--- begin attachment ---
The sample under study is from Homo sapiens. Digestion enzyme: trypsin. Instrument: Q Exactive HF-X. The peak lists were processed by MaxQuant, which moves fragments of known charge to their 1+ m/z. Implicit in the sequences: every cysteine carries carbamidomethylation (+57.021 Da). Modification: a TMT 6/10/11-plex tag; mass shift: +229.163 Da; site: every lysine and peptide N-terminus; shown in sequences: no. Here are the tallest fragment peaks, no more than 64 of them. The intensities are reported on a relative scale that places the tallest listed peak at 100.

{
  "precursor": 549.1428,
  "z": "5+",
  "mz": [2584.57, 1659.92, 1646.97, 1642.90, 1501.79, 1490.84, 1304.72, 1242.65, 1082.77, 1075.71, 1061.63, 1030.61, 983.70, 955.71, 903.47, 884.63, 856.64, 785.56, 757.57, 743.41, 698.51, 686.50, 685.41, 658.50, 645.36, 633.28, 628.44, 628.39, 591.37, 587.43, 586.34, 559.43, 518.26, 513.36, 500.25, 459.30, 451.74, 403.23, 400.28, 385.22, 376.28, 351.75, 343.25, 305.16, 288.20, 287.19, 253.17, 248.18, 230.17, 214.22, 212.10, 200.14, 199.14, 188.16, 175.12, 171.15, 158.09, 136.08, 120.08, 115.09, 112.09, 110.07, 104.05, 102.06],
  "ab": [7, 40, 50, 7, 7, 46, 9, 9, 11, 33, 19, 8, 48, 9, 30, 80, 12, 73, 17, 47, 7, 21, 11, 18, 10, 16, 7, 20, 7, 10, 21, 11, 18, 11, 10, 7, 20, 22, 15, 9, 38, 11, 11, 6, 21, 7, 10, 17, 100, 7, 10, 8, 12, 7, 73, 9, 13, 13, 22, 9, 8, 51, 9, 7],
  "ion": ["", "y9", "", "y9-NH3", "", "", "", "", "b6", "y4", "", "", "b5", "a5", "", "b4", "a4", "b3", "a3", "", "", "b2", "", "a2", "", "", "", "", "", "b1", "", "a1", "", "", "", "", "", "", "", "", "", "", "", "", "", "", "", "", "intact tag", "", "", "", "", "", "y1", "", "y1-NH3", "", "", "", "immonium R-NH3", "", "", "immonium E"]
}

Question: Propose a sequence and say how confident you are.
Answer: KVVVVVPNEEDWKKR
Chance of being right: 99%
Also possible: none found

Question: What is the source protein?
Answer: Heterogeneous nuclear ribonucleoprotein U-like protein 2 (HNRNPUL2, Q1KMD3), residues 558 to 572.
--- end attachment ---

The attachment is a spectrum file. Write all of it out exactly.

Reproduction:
The sample under study is from Homo sapiens. Digestion enzyme: trypsin. Instrument: Q Exactive HF-X. The peak lists were processed by MaxQuant, which moves fragments of known charge to their 1+ m/z. Implicit in the sequences: every cysteine carries carbamidomethylation (+57.021 Da). Modification: a TMT 6/10/11-plex tag; mass shift: +229.163 Da; site: every lysine and peptide N-terminus; shown in sequences: no. Here are the tallest fragment peaks, no more than 64 of them. The intensities are reported on a relative scale that places the tallest listed peak at 100.

{
  "precursor": 549.1428,
  "z": "5+",
  "mz": [2584.57, 1659.92, 1646.97, 1642.90, 1501.79, 1490.84, 1304.72, 1242.65, 1082.77, 1075.71, 1061.63, 1030.61, 983.70, 955.71, 903.47, 884.63, 856.64, 785.56, 757.57, 743.41, 698.51, 686.50, 685.41, 658.50, 645.36, 633.28, 628.44, 628.39, 591.37, 587.43, 586.34, 559.43, 518.26, 513.36, 500.25, 459.30, 451.74, 403.23, 400.28, 385.22, 376.28, 351.75, 343.25, 305.16, 288.20, 287.19, 253.17, 248.18, 230.17, 214.22, 212.10, 200.14, 199.14, 188.16, 175.12, 171.15, 158.09, 136.08, 120.08, 115.09, 112.09, 110.07, 104.05, 102.06],
  "ab": [7, 40, 50, 7, 7, 46, 9, 9, 11, 33, 19, 8, 48, 9, 30, 80, 12, 73, 17, 47, 7, 21, 11, 18, 10, 16, 7, 20, 7, 10, 21, 11, 18, 11, 10, 7, 20, 22, 15, 9, 38, 11, 11, 6, 21, 7, 10, 17, 100, 7, 10, 8, 12, 7, 73, 9, 13, 13, 22, 9, 8, 51, 9, 7],
  "ion": ["", "y9", "", "y9-NH3", "", "", "", "", "b6", "y4", "", "", "b5", "a5", "", "b4", "a4", "b3", "a3", "", "", "b2", "", "a2", "", "", "", "", "", "b1", "", "a1", "", "", "", "", "", "", "", "", "", "", "", "", "", "", "", "", "intact tag", "", "", "", "", "", "y1", "", "y1-NH3", "", "", "", "immonium R-NH3", "", "", "immonium E"]
}

Question: Propose a sequence and say how confident you are.
Answer: KVVVVVPNEEDWKKR
Chance of being right: 99%
Also possible: none found

Question: What is the source protein?
Answer: Heterogeneous nuclear ribonucleoprotein U-like protein 2 (HNRNPUL2, Q1KMD3), residues 558 to 572.